Mississippi Asks Supreme Court to Overturn Roe, Abortion Rights
(Bloomberg) -- Mississippi called on the U.S. Supreme Court to overturn the constitutional right to abortion, raising the stakes in a polarizing clash the justices are set to hear in the term that starts in October.
In a court filing Thursday, Mississippi Attorney General Lynn Fitch called the landmark 1973 Roe v. Wade ruling, which legalized abortion nationwide, “egregiously wrong.” She said the case for overturning Roe and a 1992 follow-up ruling was “overwhelming.”
Those rulings “have proven hopelessly unworkable,” Fitch wrote. “They have inflicted profound damage. Decades of progress have overtaken them. Reliance interests do not support retaining them. And nothing but a full break from those cases can stem the harms they have caused.”
Abortion opponents are seeking to take advantage of a court reshaped by three Donald Trump appointees, including two successors to justices who backed the core abortion right. Justice Brett Kavanaugh replaced the retired Anthony Kennedy while Justice Amy Coney Barrett took the seat of Justice Ruth Bader Ginsburg, who died less than two months before last November’s election.
The high court case centers on a Mississippi law that would ban the procedure in almost all circumstances after 15 weeks of pregnancy. The justices have agreed to hear the case but haven’t yet set when they will hear arguments. The court is likely to rule by next June.
Fitch’s 49-page brief goes beyond the appeal she filed last year, when she asked the court to let states restrict abortion even before a fetus becomes viable, or capable of living outside the womb.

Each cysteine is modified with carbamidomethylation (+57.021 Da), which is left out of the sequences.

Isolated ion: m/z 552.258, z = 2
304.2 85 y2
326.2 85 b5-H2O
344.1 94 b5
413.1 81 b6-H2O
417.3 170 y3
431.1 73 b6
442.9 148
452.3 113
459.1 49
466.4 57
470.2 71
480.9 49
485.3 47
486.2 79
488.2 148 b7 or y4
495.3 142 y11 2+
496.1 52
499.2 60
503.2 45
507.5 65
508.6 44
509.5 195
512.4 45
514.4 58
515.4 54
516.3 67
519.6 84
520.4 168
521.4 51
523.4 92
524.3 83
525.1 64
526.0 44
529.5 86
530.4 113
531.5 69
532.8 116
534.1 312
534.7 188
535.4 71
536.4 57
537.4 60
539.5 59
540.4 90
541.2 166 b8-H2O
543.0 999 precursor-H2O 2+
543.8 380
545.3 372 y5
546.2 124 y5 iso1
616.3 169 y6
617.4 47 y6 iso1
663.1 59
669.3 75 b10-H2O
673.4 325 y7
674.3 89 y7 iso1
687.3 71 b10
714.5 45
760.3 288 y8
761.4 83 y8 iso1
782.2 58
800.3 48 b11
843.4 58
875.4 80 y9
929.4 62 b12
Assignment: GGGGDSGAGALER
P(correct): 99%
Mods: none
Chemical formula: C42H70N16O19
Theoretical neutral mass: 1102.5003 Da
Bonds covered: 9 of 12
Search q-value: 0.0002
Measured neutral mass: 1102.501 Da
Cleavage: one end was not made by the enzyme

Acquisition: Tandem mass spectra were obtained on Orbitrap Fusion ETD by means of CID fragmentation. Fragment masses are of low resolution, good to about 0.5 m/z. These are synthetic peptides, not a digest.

The court established viability as a key dividing line in the 1992 Planned Parenthood v. Casey ruling, which said states can’t impose significant restrictions until that point. The court in Casey didn’t pinpoint when viability occurs but suggested it was around 23 or 24 weeks at the time of the ruling.
‘Extreme and Regressive’
“Mississippi has stunningly asked the Supreme Court to overturn Roe and every other abortion rights decision in the last five decades,” said Nancy Northup, president of the Center for Reproductive Rights, which represents the clinic challenging the law. “Today’s brief reveals the extreme and regressive strategy, not just of this law, but of the avalanche of abortion bans and restrictions that are being passed across the country.”
Conservative states have been moving to take advantage of the reshaped court and sharply restrict abortion rights. In the first half of 2021 alone, states enacted 90 new abortion restrictions, including near-total bans in Arkansas and Oklahoma, according to the Guttmacher Institute, a research organization that backs reproductive rights.
The Mississippi ban makes exceptions only in cases of severe fetal abnormality or major health risk to the woman. A federal district judge and then a federal appeals court said the ban was unconstitutional.
The 2018 law was challenged by the state’s only abortion facility, the Jackson Women’s Health Organization.
The case is Dobbs v. Jackson Women’s Health Organization, 19-1392.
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